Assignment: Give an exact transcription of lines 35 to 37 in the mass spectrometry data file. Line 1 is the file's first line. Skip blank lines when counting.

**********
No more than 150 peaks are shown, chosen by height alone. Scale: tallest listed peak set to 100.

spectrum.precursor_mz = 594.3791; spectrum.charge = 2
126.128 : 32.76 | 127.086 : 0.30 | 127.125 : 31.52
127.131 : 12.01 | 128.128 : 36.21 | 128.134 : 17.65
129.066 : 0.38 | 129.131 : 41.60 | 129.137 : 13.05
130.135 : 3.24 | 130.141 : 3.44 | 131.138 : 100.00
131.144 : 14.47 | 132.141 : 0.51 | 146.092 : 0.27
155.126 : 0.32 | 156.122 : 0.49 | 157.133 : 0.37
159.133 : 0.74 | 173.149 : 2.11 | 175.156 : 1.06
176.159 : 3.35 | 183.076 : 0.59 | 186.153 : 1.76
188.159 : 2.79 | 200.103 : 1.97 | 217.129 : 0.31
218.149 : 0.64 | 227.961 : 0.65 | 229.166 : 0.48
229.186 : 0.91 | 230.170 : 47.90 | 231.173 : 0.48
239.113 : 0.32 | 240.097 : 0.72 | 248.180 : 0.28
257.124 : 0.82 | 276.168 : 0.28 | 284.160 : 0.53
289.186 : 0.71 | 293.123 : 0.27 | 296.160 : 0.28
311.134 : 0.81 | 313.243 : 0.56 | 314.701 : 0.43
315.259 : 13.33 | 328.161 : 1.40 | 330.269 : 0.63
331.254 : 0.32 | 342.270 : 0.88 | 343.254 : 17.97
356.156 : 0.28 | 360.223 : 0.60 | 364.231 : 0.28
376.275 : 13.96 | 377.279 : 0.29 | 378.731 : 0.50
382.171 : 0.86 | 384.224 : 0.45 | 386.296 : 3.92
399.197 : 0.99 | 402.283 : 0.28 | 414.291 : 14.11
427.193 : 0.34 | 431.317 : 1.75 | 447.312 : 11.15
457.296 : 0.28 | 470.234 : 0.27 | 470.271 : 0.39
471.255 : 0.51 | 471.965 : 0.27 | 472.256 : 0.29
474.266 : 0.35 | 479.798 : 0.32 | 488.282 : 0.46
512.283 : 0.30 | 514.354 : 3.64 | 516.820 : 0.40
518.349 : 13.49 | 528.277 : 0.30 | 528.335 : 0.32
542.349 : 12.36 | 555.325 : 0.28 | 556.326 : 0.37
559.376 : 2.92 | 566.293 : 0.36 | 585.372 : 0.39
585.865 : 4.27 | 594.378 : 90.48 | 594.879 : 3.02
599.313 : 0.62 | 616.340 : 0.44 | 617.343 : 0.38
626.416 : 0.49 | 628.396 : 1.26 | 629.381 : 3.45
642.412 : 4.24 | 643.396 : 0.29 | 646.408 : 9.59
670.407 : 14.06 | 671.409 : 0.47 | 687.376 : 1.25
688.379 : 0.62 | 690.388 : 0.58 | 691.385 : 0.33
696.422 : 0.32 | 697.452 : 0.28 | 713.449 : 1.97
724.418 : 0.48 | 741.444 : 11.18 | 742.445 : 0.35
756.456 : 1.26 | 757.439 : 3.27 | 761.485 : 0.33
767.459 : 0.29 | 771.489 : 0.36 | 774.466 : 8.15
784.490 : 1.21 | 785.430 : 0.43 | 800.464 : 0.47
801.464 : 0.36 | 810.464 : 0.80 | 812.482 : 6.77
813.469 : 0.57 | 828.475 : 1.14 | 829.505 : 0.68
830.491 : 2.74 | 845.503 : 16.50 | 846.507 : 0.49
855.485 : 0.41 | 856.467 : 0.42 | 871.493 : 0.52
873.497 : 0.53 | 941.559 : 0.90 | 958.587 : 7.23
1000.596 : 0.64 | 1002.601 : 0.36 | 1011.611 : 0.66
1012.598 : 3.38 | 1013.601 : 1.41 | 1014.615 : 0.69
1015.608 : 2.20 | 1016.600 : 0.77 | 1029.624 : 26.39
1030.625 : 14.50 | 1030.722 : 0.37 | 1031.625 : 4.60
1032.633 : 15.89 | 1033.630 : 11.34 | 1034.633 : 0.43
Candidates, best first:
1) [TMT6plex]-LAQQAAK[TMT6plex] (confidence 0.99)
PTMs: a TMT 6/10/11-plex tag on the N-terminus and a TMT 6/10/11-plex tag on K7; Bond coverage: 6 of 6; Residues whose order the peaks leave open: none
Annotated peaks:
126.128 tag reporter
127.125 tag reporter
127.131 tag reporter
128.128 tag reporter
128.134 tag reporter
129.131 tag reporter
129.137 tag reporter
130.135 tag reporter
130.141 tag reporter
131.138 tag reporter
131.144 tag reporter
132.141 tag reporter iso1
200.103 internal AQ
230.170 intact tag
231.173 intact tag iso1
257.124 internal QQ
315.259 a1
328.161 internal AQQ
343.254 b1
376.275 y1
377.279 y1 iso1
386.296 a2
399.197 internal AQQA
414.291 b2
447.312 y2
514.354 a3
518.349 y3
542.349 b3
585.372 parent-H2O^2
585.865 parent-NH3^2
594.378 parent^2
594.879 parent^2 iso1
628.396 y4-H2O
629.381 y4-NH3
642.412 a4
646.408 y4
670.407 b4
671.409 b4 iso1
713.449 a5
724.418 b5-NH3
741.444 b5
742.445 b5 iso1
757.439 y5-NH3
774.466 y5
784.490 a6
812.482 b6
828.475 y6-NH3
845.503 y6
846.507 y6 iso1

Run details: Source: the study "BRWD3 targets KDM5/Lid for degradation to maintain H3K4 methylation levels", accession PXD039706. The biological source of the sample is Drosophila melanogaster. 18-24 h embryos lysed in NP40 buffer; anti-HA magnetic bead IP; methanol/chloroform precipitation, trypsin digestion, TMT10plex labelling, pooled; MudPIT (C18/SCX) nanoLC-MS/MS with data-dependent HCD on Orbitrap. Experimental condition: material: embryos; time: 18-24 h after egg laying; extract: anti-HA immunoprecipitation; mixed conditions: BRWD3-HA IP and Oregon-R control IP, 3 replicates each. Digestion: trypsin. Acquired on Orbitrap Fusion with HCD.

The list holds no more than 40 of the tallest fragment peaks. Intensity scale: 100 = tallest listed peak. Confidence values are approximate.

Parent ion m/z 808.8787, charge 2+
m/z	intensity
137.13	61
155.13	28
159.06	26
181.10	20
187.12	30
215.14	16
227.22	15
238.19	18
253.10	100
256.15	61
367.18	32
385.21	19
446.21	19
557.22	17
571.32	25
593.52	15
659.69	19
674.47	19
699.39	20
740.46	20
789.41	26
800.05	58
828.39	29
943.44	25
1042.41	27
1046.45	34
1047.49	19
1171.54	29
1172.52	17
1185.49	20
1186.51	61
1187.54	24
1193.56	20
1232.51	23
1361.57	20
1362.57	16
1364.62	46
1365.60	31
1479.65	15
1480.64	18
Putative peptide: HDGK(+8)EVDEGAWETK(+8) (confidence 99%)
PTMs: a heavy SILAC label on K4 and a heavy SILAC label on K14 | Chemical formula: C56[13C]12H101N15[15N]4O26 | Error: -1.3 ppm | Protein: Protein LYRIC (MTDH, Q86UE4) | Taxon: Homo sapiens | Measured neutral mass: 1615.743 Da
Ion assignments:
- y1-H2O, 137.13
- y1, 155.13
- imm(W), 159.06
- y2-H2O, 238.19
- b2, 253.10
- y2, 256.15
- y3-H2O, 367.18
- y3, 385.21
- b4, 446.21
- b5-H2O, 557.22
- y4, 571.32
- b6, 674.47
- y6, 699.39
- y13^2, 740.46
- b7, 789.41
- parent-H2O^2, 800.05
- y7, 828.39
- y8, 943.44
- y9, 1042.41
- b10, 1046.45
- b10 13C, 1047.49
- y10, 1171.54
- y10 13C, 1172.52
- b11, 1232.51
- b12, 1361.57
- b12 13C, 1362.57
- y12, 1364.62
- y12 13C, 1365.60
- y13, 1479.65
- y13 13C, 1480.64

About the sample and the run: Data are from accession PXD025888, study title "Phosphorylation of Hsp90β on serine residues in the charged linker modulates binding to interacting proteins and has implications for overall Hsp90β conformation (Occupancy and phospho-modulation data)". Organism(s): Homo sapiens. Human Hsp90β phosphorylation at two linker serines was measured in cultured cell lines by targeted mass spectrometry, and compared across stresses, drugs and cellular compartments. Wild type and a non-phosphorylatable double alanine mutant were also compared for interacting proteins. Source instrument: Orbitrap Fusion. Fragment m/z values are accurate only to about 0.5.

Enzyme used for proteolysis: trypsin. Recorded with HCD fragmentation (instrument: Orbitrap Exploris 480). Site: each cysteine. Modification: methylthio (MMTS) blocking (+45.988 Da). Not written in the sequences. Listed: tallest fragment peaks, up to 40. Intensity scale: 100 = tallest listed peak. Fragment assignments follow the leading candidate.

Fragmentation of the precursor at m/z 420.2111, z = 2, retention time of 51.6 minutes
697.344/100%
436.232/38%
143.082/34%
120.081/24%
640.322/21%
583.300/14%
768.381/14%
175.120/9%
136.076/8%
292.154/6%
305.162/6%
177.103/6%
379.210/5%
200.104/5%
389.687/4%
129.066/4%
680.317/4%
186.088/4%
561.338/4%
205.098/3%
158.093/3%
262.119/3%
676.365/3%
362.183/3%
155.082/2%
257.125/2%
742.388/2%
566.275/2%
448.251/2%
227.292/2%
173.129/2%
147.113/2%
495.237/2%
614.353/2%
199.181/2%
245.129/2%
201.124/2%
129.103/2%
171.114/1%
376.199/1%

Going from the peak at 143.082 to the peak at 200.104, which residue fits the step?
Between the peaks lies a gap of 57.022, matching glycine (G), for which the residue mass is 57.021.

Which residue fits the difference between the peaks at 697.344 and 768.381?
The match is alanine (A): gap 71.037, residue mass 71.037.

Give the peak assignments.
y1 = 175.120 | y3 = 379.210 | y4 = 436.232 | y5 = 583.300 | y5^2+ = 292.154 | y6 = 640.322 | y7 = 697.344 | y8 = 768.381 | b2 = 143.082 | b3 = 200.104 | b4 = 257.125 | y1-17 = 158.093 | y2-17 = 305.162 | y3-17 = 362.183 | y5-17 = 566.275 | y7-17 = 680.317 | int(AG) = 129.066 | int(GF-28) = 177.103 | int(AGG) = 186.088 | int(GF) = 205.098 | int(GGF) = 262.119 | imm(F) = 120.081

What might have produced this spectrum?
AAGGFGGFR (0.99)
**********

642.412 : 4.24 | 643.396 : 0.29 | 646.408 : 9.59
670.407 : 14.06 | 671.409 : 0.47 | 687.376 : 1.25
688.379 : 0.62 | 690.388 : 0.58 | 691.385 : 0.33